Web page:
What makes this battle interesting is the bull-headedness of the university's leadership. When other schools have sought to make cuts and useed Title IX as a smokescreen, they've at least been wise enough to couch it in wishy-washy language that doesn't use any specifics. JMU's leadership did otherwise:
On Sept. 29, the school announced it would drop seven men’s teams – archery, cross country, gymnastics, indoor track, outdoor track, swimming and wrestling – as well as three women’s teams – archery, fencing and gymnastics – because the school was not in compliance with Title IX, the 1972 law designed to guarantee equal opportunities for men and women.First of all, it is ridiculous for anyone to assert that these cuts are solely for the purpose of balancing male/female numbers, since three of the ten affected sports are women's teams. But also, as I've pointed out before, current DOE regulations give institutions the option of using any one of three methods for showing compliance in the area of participation. Proportionality is not required, which student board member Stacy Fuller aknowledged:
JMU President Linwood H. Rose said then and again Friday that the school’s only option to comply with the law was to make sure its offerings were proportional to its enrollment...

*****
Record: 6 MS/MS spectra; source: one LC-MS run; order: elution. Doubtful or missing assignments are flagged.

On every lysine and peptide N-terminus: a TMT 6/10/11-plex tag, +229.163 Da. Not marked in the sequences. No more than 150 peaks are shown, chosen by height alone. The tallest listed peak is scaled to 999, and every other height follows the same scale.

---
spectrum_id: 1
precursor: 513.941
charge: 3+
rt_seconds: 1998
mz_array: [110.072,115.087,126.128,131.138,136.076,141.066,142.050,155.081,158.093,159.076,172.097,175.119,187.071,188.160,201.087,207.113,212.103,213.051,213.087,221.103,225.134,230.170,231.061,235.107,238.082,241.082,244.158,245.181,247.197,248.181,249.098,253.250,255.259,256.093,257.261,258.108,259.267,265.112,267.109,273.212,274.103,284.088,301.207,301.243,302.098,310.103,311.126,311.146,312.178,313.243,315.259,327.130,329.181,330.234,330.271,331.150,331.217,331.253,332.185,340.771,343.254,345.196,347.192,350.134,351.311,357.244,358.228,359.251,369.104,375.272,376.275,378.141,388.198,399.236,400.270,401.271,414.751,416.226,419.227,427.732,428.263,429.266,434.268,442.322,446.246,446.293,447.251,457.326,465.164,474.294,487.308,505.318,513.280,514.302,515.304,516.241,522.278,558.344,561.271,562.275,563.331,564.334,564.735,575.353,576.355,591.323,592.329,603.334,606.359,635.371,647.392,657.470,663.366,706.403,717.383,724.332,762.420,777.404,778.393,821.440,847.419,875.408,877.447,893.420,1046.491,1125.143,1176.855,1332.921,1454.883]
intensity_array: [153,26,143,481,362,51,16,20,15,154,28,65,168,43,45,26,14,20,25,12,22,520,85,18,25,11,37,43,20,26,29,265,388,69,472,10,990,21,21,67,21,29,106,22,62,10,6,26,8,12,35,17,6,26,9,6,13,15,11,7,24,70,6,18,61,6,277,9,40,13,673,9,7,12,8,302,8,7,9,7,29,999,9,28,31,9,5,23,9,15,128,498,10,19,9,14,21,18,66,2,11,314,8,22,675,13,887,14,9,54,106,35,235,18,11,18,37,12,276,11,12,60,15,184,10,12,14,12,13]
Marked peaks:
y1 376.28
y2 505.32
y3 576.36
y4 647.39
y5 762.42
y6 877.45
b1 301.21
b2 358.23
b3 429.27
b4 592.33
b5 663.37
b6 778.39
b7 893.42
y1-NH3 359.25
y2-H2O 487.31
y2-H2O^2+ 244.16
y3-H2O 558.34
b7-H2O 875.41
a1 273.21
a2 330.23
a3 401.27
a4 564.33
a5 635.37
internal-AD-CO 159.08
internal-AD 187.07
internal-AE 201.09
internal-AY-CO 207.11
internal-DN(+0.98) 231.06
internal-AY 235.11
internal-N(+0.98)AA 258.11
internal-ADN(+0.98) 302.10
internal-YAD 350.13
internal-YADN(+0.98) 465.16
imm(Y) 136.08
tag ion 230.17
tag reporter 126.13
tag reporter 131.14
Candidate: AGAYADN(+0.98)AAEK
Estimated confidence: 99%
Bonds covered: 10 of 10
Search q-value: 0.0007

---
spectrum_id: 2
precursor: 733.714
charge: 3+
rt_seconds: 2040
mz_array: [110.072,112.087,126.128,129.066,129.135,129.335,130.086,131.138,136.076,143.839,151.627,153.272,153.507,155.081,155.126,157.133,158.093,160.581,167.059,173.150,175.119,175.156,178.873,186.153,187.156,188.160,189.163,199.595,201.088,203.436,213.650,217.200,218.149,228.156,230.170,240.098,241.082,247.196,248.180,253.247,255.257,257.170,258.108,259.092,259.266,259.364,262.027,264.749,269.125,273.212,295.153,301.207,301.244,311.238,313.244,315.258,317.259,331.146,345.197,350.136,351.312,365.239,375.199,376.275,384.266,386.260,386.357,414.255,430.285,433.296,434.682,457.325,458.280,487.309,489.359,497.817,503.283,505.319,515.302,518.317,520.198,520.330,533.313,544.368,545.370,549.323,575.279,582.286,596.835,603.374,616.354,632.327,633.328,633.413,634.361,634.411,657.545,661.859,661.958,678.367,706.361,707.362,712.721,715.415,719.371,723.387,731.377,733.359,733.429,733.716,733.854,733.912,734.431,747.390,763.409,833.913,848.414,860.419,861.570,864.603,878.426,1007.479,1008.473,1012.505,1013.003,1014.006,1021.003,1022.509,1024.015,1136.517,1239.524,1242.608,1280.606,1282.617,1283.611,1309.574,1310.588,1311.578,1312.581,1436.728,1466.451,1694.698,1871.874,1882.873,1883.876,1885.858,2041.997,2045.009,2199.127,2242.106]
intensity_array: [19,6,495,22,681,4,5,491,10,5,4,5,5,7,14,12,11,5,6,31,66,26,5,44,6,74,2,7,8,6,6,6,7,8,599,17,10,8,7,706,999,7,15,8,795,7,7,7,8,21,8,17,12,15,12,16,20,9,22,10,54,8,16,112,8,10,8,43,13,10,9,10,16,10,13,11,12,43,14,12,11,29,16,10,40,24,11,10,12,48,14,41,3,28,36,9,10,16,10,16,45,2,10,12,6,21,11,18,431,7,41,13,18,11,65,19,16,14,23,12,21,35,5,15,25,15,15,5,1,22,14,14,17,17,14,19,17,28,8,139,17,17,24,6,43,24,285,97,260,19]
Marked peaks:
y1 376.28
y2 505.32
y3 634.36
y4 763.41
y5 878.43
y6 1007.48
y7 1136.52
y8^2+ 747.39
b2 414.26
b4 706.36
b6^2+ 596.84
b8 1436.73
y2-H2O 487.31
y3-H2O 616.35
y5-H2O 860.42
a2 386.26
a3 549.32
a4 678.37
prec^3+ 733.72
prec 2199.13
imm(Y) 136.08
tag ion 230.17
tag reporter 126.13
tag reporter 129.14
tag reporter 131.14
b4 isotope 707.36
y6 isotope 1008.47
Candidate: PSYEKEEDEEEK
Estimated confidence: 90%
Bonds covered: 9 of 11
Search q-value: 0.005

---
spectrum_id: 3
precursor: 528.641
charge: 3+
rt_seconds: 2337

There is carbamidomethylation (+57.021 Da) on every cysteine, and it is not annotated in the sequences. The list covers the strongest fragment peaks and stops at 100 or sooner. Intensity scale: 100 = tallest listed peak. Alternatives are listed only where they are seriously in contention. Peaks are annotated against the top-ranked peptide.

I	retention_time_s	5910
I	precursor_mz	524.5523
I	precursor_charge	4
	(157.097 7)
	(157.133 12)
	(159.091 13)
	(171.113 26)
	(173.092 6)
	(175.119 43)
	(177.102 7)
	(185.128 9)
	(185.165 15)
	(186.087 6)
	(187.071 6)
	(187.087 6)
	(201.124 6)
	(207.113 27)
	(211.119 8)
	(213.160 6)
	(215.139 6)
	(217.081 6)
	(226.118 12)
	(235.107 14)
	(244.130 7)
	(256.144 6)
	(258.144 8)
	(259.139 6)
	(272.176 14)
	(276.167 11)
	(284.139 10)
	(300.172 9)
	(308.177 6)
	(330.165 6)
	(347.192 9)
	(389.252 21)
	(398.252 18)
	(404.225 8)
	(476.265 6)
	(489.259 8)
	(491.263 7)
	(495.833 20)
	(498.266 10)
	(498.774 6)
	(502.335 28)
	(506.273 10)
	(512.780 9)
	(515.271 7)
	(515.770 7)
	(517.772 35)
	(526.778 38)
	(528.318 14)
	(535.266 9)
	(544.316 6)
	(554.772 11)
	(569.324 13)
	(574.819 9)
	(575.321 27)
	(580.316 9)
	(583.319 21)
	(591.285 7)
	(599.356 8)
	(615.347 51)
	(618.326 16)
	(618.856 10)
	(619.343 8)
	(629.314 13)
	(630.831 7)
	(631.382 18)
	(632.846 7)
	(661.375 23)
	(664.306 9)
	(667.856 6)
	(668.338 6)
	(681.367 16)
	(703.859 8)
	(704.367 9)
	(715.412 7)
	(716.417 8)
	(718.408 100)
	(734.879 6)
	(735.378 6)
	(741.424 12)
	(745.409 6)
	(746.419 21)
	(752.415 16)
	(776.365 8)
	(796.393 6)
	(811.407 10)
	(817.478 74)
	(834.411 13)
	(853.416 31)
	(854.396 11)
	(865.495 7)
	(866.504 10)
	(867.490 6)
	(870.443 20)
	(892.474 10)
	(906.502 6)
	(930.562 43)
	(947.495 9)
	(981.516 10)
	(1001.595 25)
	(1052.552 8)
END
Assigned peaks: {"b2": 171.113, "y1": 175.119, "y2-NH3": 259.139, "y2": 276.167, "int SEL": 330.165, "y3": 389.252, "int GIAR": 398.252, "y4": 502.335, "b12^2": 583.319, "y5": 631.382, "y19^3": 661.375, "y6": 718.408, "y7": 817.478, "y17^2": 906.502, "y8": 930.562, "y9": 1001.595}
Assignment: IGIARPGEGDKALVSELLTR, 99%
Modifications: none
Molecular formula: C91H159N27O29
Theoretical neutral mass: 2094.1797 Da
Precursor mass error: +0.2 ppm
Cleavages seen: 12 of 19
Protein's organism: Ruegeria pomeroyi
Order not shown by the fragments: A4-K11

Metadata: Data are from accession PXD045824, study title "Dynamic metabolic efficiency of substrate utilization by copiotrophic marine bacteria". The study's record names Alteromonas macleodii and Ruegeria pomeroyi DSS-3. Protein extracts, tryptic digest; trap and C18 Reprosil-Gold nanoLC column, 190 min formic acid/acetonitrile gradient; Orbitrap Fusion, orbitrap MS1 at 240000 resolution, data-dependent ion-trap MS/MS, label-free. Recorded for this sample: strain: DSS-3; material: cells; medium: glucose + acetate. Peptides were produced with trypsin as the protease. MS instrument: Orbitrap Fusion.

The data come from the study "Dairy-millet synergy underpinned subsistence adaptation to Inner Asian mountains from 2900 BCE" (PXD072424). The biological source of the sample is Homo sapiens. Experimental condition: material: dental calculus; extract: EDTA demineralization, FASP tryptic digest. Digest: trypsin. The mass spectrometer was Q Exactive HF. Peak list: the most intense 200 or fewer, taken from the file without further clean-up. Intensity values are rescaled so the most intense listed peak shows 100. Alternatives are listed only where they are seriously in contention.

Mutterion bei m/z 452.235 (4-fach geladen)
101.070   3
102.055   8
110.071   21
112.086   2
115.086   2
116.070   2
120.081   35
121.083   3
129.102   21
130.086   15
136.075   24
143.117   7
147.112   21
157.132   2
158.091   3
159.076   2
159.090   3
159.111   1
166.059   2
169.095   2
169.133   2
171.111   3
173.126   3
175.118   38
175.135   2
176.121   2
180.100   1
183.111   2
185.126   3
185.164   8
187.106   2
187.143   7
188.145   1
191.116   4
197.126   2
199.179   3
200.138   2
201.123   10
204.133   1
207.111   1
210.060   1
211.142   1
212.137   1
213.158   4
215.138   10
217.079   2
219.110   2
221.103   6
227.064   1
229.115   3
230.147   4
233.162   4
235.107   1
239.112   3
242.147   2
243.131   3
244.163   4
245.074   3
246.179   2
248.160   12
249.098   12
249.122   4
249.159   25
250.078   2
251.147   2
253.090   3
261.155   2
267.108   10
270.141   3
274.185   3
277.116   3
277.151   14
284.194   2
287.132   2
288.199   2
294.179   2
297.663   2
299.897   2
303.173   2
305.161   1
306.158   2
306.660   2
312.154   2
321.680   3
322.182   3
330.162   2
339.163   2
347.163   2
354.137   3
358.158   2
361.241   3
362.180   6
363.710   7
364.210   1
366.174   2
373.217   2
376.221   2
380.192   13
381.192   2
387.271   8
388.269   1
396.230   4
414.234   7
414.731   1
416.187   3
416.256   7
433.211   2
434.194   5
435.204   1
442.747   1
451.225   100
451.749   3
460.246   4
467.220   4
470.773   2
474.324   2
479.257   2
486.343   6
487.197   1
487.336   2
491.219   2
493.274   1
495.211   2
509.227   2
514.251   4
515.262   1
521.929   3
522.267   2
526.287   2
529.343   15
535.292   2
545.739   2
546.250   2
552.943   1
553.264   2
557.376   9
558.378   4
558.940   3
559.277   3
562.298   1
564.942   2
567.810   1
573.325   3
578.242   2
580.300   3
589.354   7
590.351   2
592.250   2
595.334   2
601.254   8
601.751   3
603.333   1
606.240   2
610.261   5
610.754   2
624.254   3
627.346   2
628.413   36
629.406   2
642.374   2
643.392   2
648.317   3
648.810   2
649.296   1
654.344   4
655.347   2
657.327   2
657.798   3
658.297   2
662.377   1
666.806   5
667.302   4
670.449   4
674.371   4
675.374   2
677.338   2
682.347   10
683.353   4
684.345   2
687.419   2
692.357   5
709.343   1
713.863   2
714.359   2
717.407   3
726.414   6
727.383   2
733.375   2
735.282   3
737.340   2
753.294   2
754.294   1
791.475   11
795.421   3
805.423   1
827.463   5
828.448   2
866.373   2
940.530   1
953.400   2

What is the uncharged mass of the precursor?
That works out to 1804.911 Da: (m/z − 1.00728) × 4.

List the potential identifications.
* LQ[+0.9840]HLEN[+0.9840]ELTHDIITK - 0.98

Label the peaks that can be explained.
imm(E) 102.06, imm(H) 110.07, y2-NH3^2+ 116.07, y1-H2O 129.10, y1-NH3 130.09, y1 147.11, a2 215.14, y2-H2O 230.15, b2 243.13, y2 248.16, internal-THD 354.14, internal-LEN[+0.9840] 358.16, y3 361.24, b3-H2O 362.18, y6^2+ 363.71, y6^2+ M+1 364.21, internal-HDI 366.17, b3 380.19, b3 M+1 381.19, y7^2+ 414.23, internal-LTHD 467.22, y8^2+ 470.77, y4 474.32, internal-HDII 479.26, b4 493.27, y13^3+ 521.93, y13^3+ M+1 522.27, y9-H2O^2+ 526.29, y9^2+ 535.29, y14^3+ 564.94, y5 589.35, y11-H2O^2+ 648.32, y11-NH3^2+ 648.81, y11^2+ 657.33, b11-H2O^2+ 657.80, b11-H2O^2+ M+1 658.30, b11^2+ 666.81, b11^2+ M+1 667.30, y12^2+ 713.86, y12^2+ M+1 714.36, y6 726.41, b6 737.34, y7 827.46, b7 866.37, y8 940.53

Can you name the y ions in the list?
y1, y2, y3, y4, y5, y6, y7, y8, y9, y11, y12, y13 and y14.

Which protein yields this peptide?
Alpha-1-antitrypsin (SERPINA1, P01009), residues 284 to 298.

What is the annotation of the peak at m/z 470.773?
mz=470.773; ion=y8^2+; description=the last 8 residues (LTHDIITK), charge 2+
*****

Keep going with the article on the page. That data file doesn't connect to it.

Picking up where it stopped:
Fuller said women’s equestrian and water polo both have interest in becoming varsity sports, which would prevent JMU from meeting the third prong of the law, allowing schools to demonstrate it meets the interest of its student body.The first of these two assertions proves the mendacity of the second. If two women's teams wish to become varsity sports, then it most certainly is possible to add opportunities for female athletes. The truth is that the athletic department decision-makers do not wish to spend any more money on women's sports, as women don't play football or men's basketball. I find it highly unlikely that either of those two programs have been asked to share the sacrifice.
Rose and Damico said JMU also can’t meet the second prong, which says that a school is in compliance if it demonstrates progress in the area of expanding opportunities for women.
Rose said JMU doesn’t have a continuing history of adding opportunities for female athletes, in part because Madison started as a women’s college and had a healthy complement of women’s sports from the beginning.
The affected students are vowing a lawsuit. These kinds of actions generally go in favor of the universities; they simply play to "run out the clock" and the students give up once they're out of school. But if something does come out of this, JMU could get a serious black eye. JMU is a state school and Virginia does have a Freedom of Information Act, and the behind-the-scenes paperwork cannot possibly match the public statements.